The U.S. Department of Labor awarded $10 million to organizations that connect older workers to jobs last week. The money is designated to retrain workers age 55 and older for jobs in high-growth industries such as healthcare and green jobs. The 10 grants worth approximately $1 million each were given to organizations in Indiana, Louisiana, Maine, Maryland, Michigan, Pennsylvania, Texas, Vermont, Washington, and Wisconsin. The Atlantic Philanthropies will also invest another $3.6 million in this effort.
The grants will target older workers who have been laid off and are seeking reemployment, who need to stay in the work force beyond the traditional retirement age, or workers who face barriers to finding a new job such as a disability or a low level of English proficiency. The Baltimore County Office of Workforce Development, one of the grantees, plans to use its $967,005 award to move lower skilled older workers into the health care industry and to retain experienced technical and professional workers after retirement age. The Workforce Development Council of Seattle-King County in Washington will invest $1,000,000 retraining older workers with disabilities, limited English proficiency, and ex-offenders for jobs in health care, information technology, and green sector jobs.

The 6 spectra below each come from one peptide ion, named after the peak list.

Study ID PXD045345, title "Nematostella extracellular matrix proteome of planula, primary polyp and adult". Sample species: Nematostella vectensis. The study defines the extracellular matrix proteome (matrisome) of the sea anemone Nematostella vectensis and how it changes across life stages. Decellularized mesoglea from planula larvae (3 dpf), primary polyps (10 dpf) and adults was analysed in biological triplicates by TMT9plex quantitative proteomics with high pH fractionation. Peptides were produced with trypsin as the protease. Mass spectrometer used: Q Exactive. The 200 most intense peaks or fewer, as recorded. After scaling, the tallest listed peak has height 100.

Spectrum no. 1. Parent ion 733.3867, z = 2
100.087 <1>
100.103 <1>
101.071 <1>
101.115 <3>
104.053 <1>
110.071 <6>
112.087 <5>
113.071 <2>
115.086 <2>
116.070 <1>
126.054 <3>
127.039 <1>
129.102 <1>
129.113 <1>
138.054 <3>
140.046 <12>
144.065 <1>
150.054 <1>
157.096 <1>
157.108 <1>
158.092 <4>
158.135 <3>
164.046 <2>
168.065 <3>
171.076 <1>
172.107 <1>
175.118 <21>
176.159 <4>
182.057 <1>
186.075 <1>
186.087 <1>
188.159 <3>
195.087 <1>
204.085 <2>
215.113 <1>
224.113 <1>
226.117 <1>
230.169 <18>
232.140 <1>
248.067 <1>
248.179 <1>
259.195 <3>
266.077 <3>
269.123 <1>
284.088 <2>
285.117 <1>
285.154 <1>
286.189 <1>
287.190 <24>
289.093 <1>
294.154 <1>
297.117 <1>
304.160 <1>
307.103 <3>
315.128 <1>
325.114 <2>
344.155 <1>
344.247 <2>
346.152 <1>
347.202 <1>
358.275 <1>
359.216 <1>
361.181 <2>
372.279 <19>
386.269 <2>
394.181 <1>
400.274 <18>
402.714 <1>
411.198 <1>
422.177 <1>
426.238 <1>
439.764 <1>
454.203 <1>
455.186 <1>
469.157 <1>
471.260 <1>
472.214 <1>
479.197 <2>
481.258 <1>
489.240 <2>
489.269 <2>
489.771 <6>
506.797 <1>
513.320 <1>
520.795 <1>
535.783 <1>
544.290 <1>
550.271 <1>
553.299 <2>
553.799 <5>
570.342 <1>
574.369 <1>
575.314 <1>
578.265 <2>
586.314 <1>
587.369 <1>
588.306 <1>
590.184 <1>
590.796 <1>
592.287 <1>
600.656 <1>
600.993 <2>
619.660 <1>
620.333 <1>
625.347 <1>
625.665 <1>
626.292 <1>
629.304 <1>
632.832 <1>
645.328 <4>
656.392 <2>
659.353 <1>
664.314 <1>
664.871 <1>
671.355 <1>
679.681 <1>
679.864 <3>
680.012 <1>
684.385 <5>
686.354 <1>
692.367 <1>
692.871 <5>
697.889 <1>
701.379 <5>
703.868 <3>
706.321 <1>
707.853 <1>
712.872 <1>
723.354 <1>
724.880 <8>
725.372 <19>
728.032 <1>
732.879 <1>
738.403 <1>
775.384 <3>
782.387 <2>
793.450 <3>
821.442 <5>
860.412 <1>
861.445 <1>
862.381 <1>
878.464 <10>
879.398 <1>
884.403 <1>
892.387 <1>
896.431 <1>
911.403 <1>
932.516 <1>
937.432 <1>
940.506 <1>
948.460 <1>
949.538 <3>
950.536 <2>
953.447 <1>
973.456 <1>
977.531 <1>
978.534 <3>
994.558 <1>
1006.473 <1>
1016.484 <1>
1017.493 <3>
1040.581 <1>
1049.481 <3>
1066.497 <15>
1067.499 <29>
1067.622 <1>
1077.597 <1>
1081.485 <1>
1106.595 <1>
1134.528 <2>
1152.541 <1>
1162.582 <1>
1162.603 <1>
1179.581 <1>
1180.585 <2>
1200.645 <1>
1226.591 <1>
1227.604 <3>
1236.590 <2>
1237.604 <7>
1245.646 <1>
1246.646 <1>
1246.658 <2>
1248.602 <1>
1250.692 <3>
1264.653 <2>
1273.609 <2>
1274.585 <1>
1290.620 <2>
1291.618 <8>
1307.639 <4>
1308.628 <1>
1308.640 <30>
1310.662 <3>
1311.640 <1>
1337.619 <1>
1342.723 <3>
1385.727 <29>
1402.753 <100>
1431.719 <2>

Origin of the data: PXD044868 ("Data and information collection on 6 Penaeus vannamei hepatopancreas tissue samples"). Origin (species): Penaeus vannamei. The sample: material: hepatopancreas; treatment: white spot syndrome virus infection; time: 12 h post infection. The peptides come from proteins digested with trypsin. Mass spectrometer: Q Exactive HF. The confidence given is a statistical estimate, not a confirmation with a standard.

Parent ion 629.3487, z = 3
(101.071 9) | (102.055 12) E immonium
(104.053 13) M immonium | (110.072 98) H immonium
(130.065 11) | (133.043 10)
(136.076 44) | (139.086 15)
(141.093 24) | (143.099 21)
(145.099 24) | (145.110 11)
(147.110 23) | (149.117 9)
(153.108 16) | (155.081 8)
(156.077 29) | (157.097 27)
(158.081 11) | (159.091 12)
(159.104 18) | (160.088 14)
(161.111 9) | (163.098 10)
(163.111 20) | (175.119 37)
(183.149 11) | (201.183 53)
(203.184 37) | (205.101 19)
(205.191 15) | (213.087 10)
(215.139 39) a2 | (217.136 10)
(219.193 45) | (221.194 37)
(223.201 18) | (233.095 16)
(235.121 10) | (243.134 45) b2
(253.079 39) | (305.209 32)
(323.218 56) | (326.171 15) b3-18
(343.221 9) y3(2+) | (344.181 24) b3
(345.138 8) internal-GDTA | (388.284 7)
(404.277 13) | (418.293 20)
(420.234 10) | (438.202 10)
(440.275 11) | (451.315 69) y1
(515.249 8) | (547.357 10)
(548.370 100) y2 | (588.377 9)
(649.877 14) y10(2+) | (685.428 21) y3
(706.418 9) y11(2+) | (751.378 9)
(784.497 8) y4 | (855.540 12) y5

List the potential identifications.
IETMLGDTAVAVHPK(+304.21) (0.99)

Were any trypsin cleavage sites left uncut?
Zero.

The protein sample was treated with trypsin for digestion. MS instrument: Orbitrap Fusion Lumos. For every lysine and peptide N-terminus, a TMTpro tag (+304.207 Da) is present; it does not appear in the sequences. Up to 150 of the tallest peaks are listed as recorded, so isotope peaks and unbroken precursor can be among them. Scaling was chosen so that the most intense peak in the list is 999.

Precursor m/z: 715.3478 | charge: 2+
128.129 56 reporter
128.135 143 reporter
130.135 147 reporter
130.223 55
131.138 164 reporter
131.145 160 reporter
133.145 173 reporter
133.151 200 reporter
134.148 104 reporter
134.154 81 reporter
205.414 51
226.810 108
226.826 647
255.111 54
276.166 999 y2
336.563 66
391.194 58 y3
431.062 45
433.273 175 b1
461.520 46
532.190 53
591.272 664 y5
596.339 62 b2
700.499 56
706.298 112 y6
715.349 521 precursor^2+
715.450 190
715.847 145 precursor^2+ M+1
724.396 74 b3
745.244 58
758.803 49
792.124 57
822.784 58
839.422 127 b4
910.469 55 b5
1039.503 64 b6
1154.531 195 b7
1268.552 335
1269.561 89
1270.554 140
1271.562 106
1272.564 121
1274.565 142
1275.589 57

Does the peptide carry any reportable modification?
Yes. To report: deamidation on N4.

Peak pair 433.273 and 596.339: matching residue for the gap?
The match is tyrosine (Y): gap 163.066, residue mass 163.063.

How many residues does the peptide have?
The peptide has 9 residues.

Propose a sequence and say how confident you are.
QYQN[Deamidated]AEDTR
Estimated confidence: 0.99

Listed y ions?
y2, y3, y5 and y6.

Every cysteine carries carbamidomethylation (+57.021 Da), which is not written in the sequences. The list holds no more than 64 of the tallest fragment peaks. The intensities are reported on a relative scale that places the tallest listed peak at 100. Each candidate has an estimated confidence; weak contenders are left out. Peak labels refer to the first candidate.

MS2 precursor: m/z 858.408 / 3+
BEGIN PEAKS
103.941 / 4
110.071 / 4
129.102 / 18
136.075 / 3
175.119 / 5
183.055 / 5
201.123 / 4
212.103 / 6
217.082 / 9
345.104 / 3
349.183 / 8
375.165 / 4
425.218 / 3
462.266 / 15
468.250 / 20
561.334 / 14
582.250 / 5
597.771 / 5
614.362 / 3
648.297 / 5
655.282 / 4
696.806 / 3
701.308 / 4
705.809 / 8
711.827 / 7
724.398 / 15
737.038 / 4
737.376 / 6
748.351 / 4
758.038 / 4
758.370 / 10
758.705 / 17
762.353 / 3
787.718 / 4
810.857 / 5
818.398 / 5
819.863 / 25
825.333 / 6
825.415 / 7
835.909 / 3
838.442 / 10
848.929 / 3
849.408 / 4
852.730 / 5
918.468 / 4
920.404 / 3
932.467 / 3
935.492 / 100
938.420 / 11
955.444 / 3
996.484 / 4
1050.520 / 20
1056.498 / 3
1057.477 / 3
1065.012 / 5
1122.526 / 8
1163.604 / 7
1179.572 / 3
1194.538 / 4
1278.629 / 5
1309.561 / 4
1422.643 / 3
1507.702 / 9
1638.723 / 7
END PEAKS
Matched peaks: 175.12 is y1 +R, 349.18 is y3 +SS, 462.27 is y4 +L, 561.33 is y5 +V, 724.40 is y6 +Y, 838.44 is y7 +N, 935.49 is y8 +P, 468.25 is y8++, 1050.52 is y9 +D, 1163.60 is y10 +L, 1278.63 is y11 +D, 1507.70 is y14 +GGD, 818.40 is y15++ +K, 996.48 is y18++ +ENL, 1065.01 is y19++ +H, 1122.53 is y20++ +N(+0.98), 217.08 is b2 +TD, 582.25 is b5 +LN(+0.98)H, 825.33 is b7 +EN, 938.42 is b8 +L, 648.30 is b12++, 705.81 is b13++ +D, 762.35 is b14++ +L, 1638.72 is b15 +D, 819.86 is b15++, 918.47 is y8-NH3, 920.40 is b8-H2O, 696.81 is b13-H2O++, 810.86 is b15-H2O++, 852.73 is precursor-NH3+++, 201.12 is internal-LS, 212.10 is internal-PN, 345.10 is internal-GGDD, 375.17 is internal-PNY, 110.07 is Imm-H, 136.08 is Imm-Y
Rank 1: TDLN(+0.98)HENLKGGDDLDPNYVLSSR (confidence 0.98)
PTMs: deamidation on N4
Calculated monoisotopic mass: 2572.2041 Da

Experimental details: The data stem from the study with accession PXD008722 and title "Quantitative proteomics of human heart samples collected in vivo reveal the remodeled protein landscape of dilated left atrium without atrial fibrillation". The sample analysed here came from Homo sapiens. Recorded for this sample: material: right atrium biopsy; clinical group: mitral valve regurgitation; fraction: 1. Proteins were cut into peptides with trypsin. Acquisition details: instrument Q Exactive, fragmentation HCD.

"Older Americans are an important part of the workforce, and their skills and experience are of tremendous value to our nation," says Secretary of Labor Hilda Solis. "With expanded education and training opportunities, such as those made possible through this grant, older workers can broaden their own career opportunities and further contribute to the growth of industries across the United States."
The unemployment rate for people age 55 and over was 7 percent in June, which is below the 9.5 percent unemployment rate for the labor force as a whole. But unemployed older workers often have a tougher time finding new jobs than their younger counterparts. The average duration of unemployment for workers age 55 and older in June was 29.9 weeks, while younger workers were typically out of work for 21.4 weeks. About 38 percent of the older workers had been job hunting for 27 weeks or more in June.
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